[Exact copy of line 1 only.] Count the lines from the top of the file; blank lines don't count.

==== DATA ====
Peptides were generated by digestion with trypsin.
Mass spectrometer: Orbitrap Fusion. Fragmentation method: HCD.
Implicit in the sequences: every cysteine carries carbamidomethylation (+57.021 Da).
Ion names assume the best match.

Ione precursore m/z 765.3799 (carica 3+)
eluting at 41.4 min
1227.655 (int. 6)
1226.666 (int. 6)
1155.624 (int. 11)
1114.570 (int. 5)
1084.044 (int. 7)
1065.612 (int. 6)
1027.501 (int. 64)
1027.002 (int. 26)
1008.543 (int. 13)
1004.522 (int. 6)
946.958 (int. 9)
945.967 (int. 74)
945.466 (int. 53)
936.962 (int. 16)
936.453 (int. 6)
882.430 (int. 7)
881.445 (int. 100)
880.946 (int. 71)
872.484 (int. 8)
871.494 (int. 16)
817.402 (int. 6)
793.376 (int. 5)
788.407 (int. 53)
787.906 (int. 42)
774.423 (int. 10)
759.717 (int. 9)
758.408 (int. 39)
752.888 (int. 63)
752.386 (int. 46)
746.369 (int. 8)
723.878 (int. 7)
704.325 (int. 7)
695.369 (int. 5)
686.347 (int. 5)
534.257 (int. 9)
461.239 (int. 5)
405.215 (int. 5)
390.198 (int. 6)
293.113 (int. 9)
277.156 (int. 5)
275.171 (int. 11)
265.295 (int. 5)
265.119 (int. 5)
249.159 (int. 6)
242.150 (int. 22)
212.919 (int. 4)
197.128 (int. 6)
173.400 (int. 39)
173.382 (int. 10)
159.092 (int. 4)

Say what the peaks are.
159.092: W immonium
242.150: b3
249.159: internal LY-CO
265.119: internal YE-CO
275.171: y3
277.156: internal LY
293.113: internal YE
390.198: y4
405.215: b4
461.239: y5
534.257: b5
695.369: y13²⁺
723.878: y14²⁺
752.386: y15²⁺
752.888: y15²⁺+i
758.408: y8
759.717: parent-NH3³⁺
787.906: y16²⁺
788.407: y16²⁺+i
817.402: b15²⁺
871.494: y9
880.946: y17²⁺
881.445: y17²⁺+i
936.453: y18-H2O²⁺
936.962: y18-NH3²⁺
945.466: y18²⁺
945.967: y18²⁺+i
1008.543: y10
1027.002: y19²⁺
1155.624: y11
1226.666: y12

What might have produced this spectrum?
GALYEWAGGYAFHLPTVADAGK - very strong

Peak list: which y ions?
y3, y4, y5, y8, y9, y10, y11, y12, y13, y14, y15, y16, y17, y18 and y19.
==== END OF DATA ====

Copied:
Peptides were generated by digestion with trypsin.